Depth of field in photography (and light in general) is how narrow a strip of what you are looking at is in focus. In photography, the depth of field is controlled by two things: your f-stop (aperture) and the length of your lens (mm). To narrow your depth of field using aperture, use a smaller f-stop number. This will open your shutter wider and let more light in.
So if you want to shoot something up-close and personal with great bokeh (blurring) in the background, use a smaller f-stop and a longer lens.
Most of my photography is hit and miss, especially with my Panasonic Lumix camera. When I use the iPhone I’ve figured out how to get bokeh or blurring when I want it. The first two shots were with my Panasonic.
….this week’s theme for the weekly photo challenge is favourites
I had a hard time picking just one or two photos as my favourites for the year of 2107. I went through the year and categorized my photos into genres. My first post is of my favourite macro shots of bees and a butterfly.
On December 8th my husband and I drove to Hamilton to see our daughter. Our granddaughter loves to the crane that towers over her head a block over from where she lives. She loves it best when it moves but today it was pretty quiet on the construction site. Today’s photo managed to capture some blue sky which we haven’t seen too much of in the last few days.
Yesterday my granddaughter and I walked over to the park at Dundurn Castle in Hamilton. She no longer calls it the dinosaur park but now uses its actual name ‘Dundurn Castle’.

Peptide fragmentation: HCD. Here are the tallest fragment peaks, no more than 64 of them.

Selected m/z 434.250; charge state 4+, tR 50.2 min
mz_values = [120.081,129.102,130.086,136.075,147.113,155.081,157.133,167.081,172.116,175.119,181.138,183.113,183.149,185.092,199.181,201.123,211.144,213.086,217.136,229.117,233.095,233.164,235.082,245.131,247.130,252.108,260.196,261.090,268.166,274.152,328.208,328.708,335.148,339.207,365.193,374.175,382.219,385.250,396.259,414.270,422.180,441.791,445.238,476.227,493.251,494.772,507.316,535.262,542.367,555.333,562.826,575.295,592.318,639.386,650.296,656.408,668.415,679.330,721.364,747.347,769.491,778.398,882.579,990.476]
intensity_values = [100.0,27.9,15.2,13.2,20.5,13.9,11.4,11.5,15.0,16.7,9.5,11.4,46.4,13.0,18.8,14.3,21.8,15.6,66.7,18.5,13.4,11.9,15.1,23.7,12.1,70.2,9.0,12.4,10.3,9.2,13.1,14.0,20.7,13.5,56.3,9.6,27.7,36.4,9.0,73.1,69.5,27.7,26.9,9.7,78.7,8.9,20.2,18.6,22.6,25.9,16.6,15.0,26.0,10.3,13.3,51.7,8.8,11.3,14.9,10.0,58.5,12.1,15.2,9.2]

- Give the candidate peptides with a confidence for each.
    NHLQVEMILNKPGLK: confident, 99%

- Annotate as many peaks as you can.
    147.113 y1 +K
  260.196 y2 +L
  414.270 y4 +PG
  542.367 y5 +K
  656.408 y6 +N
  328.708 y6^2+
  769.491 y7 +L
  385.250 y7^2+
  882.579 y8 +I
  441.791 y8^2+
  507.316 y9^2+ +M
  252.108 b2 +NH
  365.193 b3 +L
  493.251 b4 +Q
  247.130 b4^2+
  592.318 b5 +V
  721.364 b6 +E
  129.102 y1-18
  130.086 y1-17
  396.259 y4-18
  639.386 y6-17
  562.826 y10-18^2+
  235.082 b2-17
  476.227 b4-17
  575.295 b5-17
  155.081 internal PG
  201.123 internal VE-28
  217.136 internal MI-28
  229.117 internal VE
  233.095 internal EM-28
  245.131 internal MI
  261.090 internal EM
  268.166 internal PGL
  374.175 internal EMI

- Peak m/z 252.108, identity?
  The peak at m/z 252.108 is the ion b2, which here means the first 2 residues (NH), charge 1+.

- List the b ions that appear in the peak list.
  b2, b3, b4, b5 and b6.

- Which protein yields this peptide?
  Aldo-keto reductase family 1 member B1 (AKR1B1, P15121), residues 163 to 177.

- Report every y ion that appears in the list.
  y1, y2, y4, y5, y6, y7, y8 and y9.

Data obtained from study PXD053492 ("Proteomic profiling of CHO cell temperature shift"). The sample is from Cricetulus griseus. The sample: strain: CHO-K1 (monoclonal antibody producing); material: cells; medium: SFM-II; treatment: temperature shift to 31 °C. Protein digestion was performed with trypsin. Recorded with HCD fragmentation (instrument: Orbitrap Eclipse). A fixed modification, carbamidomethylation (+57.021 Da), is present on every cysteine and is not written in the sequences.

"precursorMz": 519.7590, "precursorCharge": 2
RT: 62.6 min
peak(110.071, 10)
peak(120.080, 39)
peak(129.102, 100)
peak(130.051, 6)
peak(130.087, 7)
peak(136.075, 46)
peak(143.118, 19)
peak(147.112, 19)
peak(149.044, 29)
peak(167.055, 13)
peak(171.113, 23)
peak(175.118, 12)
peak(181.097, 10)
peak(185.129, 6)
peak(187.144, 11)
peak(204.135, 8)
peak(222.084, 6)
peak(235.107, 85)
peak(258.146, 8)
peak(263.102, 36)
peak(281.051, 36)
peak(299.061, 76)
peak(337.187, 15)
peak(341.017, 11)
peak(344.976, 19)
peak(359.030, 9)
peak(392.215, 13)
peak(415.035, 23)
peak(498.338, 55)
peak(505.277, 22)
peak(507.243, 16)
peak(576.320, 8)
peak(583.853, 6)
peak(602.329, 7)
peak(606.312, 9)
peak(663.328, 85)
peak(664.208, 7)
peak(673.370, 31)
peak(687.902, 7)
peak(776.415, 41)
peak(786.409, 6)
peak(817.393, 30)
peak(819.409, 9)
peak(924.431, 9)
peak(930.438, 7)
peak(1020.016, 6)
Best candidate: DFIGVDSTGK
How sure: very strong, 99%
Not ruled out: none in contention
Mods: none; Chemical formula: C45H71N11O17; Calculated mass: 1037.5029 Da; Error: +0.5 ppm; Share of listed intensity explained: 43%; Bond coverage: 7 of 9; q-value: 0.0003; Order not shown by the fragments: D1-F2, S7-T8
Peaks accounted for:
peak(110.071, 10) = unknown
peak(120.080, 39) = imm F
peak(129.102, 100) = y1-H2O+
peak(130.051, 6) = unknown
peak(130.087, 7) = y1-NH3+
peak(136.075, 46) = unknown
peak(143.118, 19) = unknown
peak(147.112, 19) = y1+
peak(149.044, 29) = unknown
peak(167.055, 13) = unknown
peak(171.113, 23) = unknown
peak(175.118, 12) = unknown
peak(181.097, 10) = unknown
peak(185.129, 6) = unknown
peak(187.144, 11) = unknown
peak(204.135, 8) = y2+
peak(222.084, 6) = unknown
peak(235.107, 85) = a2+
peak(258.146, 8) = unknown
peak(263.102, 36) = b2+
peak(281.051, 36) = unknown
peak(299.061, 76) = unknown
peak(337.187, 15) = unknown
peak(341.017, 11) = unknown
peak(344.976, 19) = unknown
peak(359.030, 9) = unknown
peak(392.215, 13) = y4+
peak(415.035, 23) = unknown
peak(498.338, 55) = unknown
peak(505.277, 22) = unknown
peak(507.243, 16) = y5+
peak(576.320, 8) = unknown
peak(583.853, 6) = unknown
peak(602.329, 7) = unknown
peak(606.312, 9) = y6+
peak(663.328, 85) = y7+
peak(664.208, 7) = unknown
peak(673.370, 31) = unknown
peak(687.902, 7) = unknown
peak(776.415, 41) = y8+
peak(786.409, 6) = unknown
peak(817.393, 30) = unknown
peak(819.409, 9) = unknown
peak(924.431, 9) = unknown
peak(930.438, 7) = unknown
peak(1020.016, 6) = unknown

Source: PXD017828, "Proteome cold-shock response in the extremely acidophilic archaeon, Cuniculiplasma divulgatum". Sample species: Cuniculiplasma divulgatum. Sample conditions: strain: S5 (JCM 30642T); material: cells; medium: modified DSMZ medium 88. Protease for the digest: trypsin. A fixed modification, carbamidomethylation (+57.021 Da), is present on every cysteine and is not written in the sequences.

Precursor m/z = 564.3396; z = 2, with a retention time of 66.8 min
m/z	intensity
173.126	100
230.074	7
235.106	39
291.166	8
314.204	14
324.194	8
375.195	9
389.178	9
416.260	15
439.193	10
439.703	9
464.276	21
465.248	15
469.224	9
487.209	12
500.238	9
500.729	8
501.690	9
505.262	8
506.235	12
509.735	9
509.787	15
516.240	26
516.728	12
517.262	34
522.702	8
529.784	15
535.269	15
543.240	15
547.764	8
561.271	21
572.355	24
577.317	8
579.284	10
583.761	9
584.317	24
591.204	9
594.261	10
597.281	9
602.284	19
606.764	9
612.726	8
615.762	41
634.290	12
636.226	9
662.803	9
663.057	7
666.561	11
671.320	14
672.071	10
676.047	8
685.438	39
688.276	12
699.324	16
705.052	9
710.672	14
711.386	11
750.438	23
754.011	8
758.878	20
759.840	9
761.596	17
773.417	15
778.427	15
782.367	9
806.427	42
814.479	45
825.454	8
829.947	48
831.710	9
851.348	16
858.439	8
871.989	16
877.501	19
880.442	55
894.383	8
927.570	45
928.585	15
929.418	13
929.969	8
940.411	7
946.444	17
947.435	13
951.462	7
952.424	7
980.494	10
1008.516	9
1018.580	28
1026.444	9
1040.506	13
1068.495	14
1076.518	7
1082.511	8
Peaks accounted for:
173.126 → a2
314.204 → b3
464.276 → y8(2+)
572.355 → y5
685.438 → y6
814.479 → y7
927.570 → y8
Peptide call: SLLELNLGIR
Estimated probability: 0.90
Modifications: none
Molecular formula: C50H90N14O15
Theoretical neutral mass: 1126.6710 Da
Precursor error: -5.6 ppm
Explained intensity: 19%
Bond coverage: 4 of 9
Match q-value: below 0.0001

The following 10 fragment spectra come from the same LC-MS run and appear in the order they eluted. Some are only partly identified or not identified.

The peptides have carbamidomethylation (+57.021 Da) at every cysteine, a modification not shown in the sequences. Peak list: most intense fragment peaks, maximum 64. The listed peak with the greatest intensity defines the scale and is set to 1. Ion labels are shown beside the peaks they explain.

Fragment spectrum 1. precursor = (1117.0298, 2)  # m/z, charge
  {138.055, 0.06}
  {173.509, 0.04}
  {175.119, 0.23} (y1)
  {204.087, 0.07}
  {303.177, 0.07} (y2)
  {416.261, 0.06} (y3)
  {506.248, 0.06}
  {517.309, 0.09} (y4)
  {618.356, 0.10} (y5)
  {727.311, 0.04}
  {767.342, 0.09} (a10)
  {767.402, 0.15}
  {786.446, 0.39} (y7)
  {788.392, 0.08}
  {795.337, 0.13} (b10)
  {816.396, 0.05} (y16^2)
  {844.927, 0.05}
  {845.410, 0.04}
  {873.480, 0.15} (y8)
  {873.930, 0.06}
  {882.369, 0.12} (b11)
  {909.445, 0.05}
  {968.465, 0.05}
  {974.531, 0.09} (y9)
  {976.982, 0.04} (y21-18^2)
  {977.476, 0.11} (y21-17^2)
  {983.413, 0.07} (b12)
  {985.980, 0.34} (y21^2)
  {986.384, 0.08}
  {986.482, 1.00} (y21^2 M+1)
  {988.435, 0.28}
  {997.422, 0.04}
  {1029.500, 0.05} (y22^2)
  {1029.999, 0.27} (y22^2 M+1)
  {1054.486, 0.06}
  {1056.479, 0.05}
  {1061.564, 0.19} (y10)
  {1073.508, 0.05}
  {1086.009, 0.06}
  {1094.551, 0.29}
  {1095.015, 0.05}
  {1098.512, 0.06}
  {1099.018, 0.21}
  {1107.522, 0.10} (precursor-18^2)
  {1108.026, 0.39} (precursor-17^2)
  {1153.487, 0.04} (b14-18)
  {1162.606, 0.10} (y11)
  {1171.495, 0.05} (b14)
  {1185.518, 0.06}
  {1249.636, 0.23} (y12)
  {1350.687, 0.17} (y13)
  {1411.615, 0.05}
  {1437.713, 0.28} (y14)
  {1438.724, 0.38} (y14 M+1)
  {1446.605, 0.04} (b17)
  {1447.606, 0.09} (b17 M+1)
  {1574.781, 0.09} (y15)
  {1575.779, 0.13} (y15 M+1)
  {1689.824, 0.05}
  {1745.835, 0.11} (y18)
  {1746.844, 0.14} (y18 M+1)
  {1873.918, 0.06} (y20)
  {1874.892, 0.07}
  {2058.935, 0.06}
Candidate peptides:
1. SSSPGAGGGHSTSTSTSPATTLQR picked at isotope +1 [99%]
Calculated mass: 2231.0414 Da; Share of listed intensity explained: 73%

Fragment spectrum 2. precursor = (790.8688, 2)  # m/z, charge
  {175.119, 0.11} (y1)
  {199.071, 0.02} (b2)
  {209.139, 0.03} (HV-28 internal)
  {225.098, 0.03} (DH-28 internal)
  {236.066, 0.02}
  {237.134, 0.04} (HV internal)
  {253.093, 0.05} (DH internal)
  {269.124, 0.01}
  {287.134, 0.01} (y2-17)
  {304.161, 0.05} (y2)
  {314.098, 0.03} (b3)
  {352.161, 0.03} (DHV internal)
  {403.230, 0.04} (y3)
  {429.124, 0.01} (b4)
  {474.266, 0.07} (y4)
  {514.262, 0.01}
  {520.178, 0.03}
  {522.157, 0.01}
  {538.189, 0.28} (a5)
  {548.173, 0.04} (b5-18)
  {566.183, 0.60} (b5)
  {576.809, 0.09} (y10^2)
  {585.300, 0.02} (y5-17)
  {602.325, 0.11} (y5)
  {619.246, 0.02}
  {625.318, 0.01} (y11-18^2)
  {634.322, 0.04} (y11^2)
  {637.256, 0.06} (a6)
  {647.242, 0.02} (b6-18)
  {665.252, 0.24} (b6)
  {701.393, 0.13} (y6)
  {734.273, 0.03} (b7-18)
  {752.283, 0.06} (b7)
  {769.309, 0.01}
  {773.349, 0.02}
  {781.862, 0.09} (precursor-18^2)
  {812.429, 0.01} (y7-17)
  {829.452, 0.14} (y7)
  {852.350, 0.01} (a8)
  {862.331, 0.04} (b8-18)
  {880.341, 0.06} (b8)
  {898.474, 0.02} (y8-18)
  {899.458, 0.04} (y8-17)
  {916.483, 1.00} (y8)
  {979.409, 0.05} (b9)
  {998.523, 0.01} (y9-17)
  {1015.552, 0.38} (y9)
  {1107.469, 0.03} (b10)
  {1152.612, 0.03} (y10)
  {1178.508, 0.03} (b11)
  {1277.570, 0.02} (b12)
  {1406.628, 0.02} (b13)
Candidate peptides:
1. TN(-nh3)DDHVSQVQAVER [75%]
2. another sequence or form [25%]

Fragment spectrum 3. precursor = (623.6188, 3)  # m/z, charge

On the grounds there sits a beautiful small white building with large columns at the entrance. I never gave much thought to what the building was originally used for but when I found out what it might have been potentially used for I was quite shocked. It is referred to as the Cockpit Theatre but according to Wikipedia there is no proof that it was ever used for cockfighting. It is also referred to as a folly, which I had to look up.
a costly ornamental building with no practical purpose, especially a tower or mock-Gothic ruin built in a large garden or park.
a theatrical revue, typically with glamorous female performers:
“the Ziegfeld Follies”
According the Tourism Hamilton, “The Cockpit Theatre is the small Neo-classical building overlooking Burlington Bay on the edge of the escarpment estate. It was built by Sir Allan MacNab as a place to entertain business and political friends in an era two hundred years before action films and reality television. No archaeological evidence has actually shown that the building was ever used for the activity its name suggests.”
Another source gives this description of its original purpose: One of Dundurn Castle’s favored buildings it is actually a folly as its true purpose will forever remain unknown. Most locals refer to it as housing MacNab’s cockfighting ring as he was an avid participant in this long since banned sport. Local lore has underground tunnels leading from it to the main mansion.
Other uses being designated to it include:
A laundry house
A chapel for his wife
It is confusing to me that all accounts try to deny the use of this beautiful building as a cockfighting pit yet its official name is The Cockpit Theatre and as I peaked inside there were placards describing ‘cockfighting’. In fairness to Dundurn Castle I wasn’t able to read the information through the window so maybe they were debunking the myth. Anyway it makes for an interesting story.